Arrium Flags More Profit Gloom

Arrium has forecast a fall in profit this year amid weaker iron ore and steel prices.

Shareholders were given the bad news at the company’s annual general meeting on Monday.

The company’s share price has sunk by nearly 50 per cent – from 56.5 cents to 28.5 cents – since the launch of a $754 million capital raising in September.

The mining and materials group swung back into the black with a $205 million full year net profit in 2013/14, after the previous year’s $701 million loss.

However the plunge in the iron ore price since then has left the group’s mining business struggling to break even while its steelmaking business continues to lose money.

“We do expect total earnings for FY15 to be lower than FY14, largely due to the substantial impact of lower iron ore prices,” chief executive Andrew Roberts told the AGM.

“However earnings are also expected to be weighted to the second half due to expected stronger second half earnings in steel and mining consumables … as well as the benefits from our cost reduction program.”

No specific guidance figure was given due to the current volatility in its markets.

Despite the weak short-term outlook, the medium-term outlook was encouraging, the company said.

The best prospects for growth are in its international mining consumables business, which supplies minerals processing equipment to miners.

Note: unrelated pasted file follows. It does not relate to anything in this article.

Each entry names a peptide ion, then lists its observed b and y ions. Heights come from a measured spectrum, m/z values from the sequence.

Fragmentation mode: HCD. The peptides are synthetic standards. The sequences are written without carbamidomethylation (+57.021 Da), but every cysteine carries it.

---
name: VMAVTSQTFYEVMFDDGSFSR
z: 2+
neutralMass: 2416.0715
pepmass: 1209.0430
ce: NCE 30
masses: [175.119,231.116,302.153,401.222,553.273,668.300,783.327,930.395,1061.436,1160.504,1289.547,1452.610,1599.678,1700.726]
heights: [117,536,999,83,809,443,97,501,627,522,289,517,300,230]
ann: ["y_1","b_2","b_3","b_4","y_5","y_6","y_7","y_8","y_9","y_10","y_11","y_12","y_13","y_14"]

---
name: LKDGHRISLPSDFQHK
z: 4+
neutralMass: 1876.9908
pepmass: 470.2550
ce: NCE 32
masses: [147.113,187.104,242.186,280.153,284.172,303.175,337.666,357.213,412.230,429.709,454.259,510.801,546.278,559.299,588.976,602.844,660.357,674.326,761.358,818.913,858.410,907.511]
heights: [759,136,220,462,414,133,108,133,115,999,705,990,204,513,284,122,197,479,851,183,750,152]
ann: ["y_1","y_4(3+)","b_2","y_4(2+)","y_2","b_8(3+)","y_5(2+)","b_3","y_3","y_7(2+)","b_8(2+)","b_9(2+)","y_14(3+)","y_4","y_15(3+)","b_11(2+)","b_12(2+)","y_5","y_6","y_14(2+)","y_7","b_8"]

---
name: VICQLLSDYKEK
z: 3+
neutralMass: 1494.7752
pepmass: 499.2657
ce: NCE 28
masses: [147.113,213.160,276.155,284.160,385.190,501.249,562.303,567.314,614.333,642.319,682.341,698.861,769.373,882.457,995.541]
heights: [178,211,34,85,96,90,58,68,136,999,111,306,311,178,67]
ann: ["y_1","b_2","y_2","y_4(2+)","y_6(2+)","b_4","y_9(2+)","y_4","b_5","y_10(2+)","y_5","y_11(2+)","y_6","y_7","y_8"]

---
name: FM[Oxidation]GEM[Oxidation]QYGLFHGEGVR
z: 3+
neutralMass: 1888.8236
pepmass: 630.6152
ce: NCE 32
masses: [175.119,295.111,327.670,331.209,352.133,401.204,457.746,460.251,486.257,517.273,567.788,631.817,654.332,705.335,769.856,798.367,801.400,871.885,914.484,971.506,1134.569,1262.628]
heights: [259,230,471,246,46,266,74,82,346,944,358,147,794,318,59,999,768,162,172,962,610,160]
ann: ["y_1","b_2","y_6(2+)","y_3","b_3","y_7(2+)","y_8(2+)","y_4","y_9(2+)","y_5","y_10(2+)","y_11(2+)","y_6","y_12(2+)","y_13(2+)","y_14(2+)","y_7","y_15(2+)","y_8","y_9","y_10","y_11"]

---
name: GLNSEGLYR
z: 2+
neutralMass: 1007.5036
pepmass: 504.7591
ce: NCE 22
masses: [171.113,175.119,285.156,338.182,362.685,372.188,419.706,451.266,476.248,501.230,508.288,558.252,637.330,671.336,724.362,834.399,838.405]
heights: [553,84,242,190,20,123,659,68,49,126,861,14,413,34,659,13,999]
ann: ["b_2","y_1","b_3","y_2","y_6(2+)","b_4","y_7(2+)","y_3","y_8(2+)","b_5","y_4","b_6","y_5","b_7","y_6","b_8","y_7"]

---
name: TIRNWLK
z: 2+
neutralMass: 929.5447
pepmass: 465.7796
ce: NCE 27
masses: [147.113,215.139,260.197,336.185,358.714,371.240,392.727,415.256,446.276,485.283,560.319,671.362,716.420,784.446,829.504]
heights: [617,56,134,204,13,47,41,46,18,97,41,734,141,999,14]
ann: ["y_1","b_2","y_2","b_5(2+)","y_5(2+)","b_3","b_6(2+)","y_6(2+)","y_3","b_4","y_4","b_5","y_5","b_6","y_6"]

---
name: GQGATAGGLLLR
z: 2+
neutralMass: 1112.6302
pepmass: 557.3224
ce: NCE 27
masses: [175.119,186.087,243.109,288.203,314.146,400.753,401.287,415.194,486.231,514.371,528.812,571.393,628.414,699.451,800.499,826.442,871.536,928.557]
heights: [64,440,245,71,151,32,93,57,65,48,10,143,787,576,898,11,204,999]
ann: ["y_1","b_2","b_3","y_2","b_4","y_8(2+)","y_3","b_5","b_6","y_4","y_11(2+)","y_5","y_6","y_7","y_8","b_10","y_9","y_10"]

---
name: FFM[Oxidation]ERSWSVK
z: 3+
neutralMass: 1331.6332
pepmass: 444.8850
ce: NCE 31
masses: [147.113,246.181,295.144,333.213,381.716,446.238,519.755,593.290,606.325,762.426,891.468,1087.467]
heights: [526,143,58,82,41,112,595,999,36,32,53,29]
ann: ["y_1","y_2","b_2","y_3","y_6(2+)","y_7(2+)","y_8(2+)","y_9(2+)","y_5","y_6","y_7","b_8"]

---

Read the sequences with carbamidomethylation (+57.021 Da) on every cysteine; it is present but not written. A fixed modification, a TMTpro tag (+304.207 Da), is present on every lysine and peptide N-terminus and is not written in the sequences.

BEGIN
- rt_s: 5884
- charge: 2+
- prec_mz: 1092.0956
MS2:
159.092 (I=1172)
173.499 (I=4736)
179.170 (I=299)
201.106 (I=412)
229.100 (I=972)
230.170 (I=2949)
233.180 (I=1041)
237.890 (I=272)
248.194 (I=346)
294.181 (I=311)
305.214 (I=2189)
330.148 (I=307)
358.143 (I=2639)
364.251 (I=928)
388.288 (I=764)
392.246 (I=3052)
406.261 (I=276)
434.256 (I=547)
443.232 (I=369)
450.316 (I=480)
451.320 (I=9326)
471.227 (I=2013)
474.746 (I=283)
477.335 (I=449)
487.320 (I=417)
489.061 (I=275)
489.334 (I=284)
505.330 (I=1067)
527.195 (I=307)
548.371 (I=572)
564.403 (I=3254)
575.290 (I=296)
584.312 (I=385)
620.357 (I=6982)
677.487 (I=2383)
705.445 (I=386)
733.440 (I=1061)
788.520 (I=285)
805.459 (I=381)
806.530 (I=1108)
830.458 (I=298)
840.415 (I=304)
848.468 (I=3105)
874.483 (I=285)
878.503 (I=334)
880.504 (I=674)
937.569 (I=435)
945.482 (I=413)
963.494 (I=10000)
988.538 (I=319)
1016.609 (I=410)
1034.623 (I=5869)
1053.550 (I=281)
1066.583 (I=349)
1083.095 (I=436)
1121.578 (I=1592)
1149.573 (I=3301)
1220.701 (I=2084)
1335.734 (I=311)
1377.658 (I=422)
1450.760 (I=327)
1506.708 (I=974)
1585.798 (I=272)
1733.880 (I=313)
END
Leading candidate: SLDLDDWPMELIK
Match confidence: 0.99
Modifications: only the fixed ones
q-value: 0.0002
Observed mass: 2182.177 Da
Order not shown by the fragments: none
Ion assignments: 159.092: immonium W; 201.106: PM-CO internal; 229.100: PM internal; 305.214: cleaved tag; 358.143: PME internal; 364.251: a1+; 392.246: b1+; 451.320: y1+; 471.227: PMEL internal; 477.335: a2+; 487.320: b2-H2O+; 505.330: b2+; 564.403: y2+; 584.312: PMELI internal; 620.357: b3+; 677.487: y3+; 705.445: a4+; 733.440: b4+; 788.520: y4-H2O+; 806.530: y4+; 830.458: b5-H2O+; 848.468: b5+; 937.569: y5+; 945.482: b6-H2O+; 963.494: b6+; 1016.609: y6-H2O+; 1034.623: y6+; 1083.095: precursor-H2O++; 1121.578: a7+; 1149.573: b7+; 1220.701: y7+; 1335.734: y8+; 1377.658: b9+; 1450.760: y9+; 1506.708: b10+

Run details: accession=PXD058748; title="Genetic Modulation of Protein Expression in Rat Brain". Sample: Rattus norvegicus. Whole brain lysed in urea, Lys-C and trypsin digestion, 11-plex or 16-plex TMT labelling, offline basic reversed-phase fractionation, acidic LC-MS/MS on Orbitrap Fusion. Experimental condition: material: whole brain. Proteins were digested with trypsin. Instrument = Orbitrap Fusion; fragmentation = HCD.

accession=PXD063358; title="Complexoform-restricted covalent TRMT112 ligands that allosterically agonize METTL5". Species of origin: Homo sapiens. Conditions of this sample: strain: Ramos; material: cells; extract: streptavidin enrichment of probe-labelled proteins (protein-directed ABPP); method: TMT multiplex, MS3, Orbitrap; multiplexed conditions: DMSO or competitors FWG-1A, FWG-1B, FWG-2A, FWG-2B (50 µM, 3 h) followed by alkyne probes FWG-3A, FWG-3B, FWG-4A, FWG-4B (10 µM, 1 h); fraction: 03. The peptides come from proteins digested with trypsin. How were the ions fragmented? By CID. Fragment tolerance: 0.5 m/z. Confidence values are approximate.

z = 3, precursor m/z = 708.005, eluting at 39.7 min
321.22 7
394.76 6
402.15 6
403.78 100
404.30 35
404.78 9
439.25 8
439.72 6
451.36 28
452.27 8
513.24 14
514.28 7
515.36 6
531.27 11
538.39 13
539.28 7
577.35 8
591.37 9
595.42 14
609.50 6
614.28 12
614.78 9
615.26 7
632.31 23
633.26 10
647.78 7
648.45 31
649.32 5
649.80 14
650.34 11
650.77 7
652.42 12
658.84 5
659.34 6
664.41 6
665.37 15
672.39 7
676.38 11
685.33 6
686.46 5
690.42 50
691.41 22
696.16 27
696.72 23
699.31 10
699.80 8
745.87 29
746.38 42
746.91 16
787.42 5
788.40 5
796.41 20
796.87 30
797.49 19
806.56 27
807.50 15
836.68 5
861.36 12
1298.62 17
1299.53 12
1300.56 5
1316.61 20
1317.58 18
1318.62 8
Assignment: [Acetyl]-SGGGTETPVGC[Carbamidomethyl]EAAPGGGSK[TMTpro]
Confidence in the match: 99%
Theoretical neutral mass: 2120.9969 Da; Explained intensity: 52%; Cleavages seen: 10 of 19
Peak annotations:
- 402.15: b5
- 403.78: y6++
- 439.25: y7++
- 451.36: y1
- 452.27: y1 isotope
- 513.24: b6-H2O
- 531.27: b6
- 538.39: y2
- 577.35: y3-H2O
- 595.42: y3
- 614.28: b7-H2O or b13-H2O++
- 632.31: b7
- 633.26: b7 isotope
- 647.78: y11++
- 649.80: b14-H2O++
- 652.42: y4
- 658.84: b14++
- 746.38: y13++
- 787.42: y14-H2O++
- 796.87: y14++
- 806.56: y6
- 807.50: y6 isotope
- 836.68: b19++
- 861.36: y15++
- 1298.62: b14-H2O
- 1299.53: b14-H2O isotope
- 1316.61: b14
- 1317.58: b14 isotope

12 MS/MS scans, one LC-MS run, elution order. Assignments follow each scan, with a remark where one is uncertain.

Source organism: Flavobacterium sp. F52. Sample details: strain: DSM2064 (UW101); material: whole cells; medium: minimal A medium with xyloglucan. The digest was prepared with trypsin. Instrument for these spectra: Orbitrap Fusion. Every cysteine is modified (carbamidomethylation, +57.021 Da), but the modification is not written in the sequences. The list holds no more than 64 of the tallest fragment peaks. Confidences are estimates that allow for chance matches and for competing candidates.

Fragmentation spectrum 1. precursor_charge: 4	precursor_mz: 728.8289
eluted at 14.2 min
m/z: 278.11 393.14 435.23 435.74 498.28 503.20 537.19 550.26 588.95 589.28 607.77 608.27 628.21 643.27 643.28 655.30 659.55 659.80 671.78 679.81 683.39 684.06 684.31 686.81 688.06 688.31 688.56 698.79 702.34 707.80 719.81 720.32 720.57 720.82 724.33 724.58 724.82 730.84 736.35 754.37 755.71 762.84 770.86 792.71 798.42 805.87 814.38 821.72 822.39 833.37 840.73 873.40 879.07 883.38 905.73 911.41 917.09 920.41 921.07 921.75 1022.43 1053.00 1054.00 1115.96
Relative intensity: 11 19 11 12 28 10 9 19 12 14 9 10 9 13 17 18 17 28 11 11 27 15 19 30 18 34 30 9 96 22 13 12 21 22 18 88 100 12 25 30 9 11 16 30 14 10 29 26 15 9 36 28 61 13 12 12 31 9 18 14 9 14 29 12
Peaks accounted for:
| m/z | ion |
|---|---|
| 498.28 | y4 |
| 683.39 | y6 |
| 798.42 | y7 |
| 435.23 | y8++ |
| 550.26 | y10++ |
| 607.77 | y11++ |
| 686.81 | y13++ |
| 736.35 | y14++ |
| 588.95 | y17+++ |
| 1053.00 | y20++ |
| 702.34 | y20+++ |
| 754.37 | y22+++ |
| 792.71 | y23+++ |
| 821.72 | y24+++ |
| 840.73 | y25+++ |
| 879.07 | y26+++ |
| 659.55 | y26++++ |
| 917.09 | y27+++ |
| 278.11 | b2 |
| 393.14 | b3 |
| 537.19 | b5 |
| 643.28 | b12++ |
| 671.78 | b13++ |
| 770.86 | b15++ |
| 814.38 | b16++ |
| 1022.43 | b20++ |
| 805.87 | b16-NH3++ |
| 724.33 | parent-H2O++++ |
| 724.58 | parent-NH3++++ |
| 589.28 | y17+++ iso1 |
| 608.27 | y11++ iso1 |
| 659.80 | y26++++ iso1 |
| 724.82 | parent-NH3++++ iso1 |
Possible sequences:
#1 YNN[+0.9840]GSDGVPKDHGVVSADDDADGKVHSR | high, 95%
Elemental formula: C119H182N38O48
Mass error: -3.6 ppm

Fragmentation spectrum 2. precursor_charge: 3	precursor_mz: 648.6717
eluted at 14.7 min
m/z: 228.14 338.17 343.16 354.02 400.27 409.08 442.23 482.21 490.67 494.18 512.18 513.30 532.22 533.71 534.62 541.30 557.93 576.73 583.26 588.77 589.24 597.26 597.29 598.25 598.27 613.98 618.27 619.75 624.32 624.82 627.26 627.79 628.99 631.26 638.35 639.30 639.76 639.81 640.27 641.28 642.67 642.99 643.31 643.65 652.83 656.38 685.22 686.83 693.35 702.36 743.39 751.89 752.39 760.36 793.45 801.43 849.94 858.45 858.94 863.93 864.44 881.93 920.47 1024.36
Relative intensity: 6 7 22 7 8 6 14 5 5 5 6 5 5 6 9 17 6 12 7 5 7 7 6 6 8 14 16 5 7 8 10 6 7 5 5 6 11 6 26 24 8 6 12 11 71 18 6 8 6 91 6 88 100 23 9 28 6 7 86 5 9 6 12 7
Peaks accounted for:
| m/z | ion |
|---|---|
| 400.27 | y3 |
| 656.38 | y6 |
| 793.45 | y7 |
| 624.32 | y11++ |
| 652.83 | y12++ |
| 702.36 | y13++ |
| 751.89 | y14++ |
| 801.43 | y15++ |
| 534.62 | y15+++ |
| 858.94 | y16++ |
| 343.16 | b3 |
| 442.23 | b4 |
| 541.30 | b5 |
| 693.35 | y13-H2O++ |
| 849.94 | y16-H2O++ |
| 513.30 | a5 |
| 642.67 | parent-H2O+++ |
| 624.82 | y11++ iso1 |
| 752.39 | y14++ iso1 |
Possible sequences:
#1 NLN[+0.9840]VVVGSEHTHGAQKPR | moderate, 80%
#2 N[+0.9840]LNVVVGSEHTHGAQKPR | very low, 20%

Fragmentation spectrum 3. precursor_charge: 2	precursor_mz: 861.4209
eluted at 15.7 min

It has operations located close to one of the world’s largest copper reserves, Peru’s Serra Verde.

The steel business should benefit from increased construction activity related to major infrastructure projects expected around Australia, shareholders heard.

Cost cutting in its iron ore and steel businesses and a weaker Australian dollar should also help.

Peter Smedley stepped down as chairman after 14 years and used his final address to tell shareholders the company was better off since September’s controversial $754 million capital raising.

The raising was undersubscribed by 20 per cent and triggered the share price collapse to its current all-time low since being spun off from BHP.

“Arrium is now significantly better positioned with a stronger balance sheet and more appropriate capital structure for the current challenging environment,” Mr Smedley said.

He said the fall in iron ore prices had forced the company’s hand.

“Had we tried to do it today … it would have been considerably more difficult to achieve the same
result,” he said when questioned by shareholders.

Arrium is servicing $1.7 billion in net debt, more than double its current market cap of about $820 million.

While Arrium is traditionally a steelmaker, it has become more exposed to iron ore mining in recent years.

Arrium was heavily criticised over the timing of the raising, one month after it declared a three cent a share dividend.

Mr Smedley, 71, will be replaced by Jeremy Maycock, who is also chairman of AGL Energy.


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